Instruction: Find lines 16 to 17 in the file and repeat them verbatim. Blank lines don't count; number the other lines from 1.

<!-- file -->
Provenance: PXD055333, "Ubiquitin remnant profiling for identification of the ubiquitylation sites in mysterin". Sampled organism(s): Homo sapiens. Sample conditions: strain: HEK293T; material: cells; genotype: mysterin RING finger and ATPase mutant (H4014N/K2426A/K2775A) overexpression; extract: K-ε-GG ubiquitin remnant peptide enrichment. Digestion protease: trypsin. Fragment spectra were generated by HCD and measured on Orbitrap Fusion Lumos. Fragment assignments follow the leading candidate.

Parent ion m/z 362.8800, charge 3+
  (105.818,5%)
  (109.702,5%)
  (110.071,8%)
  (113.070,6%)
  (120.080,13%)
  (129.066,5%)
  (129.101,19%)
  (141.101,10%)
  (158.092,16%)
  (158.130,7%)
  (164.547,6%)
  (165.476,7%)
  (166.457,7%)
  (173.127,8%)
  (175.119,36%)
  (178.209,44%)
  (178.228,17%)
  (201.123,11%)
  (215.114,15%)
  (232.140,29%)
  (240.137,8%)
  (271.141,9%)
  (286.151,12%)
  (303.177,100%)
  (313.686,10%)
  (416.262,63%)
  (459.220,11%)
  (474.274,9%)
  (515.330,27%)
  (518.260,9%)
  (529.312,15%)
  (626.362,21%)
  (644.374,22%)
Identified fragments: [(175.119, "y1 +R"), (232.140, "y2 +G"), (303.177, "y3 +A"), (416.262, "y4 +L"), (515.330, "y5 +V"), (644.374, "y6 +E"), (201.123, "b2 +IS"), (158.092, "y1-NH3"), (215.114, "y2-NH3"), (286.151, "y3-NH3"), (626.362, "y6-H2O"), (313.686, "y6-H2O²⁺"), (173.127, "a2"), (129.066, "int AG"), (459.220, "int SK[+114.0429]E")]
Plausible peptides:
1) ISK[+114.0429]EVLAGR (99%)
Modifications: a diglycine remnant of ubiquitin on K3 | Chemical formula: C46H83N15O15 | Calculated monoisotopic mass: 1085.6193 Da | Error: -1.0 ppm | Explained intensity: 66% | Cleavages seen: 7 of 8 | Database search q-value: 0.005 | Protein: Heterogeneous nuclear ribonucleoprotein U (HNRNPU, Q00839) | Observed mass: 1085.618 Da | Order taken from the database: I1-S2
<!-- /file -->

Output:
  (173.127,8%)
  (175.119,36%)